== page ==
I wanted to print it as long as I could, so I determined the length based on how much space I had if I printed it on the diagonal.
I flattened both sides (the bottom so it would print better and the top so it would match).
For the initial segment section, I had one half circle overlap slightly with another half circle. Then, these sections were spaced .04mm apart to allow for some, but not much movement. This was to allow for the snake to bend back and forth. If they all print touching, they'll break when you bend it and potentially tear the tulle.
I used the Duplicate function, drop function, and moved the workplane to make sure I got the distance I wanted and that all of the segments would be the same distance apart.
The top layer of segments overlap with the bottom layer by .8mm so that there would be two rows before I placed the tulle and two rows printing on top of the tulle.
The head is an elongated sphere and I added spheres for the eyes and used a cylinder to cut out a hole for the tongue slot. You don't need to add a spot for the tongue if you don't want.
The tail is made of an elongated paraboloid and after much debate, I decided to leave it so that it would require support to print.
I have the main long snake, I cut out a section to make a shortened version, I scaled it down (and messed with it) to make a small one) and also shown is the original one that works, but doesn't have as much bend.
Step 5: Tinkercad Design - Flex
If you don't want to use tulle in your design, using a flexible TPU filament is also an option.
The design is different in that all the segment sections have to touch, but I wanted them to touch as little as possible to have small connections that are as bendable as possible.
This design is still made up of half cylinders for the body, a sphere for the head, and paraboloid for the tail. Since this one is printed on its belly, I did flatten it a bit to help with printing, and I tilted the tail down so it wouldn't require any support.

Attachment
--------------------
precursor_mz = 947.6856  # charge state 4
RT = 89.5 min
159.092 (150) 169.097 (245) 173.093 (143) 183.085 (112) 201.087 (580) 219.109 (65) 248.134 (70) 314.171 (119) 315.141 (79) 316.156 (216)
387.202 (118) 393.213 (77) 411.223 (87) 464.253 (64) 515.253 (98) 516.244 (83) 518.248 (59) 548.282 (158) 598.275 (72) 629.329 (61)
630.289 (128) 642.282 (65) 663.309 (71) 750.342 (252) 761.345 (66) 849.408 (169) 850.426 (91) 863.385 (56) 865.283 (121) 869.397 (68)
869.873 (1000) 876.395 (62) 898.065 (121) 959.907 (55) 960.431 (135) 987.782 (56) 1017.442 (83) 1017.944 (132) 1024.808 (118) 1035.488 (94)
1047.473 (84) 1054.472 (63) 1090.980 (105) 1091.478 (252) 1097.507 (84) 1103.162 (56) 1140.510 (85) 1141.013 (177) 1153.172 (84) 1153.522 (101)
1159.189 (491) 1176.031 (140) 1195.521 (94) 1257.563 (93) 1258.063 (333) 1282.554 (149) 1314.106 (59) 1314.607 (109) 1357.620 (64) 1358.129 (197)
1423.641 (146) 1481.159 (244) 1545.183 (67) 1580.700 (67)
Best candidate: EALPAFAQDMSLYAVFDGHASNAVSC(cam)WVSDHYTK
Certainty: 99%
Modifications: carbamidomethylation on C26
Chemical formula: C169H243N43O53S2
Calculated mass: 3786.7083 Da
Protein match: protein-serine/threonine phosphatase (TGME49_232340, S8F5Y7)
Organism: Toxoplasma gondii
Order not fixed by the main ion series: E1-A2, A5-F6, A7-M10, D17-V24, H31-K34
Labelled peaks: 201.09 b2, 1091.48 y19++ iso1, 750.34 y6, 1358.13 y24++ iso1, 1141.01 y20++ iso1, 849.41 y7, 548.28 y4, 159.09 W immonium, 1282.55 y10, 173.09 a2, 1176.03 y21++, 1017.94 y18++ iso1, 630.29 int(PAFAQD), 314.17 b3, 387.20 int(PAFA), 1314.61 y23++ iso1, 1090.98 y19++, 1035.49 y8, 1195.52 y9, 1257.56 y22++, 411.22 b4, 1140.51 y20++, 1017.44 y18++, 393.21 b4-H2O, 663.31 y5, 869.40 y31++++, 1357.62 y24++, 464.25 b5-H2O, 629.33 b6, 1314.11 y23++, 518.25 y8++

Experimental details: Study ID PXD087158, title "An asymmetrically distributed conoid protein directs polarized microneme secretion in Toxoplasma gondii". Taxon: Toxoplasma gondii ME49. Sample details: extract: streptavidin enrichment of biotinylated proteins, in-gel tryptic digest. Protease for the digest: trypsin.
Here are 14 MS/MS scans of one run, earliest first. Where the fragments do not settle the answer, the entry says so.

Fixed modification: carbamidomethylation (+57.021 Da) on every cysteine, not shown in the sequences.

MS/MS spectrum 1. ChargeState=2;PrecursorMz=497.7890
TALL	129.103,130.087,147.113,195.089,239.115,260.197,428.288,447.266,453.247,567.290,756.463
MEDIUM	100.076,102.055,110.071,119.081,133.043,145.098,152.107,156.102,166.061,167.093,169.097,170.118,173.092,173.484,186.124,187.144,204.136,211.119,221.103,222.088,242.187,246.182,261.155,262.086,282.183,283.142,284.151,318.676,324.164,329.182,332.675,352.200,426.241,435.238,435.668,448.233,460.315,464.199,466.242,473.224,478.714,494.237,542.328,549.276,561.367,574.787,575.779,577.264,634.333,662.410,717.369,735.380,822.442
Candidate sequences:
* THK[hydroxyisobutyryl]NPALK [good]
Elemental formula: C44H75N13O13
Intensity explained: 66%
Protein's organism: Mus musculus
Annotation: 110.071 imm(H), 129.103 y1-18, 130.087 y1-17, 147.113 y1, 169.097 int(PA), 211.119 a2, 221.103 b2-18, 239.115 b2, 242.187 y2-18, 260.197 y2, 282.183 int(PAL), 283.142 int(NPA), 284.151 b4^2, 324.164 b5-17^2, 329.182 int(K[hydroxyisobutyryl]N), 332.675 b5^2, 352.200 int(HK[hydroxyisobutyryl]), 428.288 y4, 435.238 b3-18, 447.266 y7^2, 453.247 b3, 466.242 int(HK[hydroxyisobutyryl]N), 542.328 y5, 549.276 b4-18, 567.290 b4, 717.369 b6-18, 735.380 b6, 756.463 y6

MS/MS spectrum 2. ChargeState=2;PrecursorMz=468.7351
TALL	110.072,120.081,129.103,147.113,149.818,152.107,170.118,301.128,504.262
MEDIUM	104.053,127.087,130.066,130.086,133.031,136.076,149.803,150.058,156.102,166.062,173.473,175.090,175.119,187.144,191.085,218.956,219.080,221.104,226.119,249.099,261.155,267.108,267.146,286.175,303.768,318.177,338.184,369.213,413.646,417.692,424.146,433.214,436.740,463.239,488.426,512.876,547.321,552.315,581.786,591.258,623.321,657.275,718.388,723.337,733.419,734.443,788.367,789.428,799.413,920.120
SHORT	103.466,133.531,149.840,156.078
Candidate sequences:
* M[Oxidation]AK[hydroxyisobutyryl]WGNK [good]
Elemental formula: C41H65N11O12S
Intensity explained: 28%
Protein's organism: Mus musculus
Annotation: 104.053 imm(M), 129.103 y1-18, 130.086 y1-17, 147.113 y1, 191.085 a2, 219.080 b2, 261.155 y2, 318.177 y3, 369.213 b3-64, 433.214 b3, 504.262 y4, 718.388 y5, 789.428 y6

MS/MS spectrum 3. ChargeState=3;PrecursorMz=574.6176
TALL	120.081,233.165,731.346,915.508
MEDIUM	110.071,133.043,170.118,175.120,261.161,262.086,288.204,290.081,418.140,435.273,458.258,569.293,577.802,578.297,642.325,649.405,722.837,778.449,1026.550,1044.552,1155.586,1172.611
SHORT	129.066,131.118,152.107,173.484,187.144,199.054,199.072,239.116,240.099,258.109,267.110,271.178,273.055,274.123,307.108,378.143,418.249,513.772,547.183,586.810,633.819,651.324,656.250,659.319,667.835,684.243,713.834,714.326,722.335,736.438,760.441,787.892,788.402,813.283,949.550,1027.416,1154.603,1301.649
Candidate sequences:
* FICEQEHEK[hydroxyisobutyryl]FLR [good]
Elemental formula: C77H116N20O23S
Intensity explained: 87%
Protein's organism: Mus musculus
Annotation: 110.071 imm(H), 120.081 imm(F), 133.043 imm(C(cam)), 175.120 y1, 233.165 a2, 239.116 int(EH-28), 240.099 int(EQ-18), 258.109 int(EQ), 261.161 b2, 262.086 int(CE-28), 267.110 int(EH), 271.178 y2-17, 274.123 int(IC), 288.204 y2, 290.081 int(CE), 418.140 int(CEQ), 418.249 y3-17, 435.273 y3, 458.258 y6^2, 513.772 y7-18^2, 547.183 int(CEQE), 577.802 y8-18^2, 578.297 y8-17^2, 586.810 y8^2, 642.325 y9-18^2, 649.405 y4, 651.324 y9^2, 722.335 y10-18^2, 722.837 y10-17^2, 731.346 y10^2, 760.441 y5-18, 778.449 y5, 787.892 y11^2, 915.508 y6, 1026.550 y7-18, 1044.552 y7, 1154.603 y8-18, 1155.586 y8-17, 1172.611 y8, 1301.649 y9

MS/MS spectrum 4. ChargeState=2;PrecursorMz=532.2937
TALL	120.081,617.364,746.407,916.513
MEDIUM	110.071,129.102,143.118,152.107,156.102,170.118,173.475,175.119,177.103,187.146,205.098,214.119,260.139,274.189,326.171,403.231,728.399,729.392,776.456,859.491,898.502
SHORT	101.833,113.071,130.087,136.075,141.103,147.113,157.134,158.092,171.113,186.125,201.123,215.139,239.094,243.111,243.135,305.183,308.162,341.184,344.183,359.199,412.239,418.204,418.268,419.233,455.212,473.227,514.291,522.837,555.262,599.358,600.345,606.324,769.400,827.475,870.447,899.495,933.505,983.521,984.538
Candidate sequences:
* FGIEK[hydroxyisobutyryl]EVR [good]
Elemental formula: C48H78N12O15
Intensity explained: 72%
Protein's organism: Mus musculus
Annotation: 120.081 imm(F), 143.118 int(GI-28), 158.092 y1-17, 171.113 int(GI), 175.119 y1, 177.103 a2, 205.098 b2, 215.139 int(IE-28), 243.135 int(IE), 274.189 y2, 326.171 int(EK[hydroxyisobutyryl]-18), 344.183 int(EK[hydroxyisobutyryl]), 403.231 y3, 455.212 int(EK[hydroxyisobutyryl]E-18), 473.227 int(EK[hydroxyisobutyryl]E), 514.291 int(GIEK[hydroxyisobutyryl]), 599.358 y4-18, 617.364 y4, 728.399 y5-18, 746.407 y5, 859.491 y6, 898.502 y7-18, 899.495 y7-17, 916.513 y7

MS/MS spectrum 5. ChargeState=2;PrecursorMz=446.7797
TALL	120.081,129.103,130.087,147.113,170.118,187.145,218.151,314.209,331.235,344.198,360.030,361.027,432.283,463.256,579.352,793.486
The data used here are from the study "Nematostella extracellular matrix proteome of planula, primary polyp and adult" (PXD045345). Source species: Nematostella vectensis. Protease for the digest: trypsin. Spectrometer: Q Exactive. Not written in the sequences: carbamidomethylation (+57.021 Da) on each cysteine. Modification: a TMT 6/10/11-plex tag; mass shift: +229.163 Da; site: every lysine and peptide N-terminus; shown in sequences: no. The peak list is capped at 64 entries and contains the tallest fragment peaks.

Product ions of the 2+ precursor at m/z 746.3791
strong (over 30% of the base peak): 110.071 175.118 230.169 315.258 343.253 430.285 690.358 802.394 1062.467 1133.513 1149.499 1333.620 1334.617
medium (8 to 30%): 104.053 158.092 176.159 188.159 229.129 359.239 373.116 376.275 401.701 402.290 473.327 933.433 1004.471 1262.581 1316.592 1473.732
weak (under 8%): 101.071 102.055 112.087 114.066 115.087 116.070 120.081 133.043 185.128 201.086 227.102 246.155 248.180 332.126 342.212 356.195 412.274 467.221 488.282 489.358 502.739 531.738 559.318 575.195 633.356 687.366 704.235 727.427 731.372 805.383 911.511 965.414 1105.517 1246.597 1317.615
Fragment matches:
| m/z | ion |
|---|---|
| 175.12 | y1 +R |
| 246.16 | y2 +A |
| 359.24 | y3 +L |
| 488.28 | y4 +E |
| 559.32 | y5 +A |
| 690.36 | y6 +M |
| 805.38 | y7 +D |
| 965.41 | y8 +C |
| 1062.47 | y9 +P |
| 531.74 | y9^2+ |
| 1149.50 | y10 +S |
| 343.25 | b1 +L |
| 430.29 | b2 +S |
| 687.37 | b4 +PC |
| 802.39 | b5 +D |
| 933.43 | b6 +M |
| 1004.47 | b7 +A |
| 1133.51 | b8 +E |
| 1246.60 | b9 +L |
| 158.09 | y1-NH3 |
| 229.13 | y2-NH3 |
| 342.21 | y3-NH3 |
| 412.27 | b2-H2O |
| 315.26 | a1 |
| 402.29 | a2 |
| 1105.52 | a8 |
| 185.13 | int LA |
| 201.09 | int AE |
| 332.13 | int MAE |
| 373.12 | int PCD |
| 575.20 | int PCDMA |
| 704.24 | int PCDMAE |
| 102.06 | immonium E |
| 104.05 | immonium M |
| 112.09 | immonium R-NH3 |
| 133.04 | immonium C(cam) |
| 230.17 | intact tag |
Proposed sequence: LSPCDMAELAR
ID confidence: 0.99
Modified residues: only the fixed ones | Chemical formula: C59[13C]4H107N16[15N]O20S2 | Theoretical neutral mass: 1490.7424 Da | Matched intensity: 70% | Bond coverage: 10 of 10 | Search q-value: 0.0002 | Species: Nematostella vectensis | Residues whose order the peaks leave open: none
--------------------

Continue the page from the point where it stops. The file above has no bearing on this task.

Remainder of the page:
Like with the other design, it also has spheres for eyes and a cylinder cut out for a tongue to be added later.
Also like with the other design, I created a shortened version and a scaled down version.
Step 6: Slicing the File - Tulle
There are a couple things of note for slicing the tulle version of the flexi snake.
One of the main things is the pause. This snake was designed to work with a .4mm nozzle that prints at a .2mm layer height. With those settings, you should get 4 layers in the middle that you can put the tulle between.
As shown in the second image, you should print two layers where there is overhang, then add the pause to add the tulle. The print will resume to print two more layers on top of the tulle before finishing the top segments.
If you are using the PrusaSlicer, you need to add the pause to the layer AFTER where you want the pause. So I added it to the third layer above the overhang.
RAFT or NO?
One more thing to point out is I actually printed this snake fine without a brim or raft for a few tests, then all of a sudden it just did not want to print; the pieces kept coming off the build plate.
The brown shortened snake was printed with a 2 layer raft under it. So if you are having issues, consider a raft. I don't recommend a brim as that could be difficult to remove with all the segments.
I also added extra perimeters to just the tail section. It is not necessary, but I hoped that would help with the overhangs that needed to print there.
Step 7: Slicing the File - Flexible Filament
The flexible version is actually pretty straightforward to print. Just use your prefered settings for flexible filament.
There isn't really anything special to take into consideration and no support is needed.
You can see from the layered shot that I was attempting to get as little connection as possible while still having it connect.
Step 8: Adding Tulle Mid-print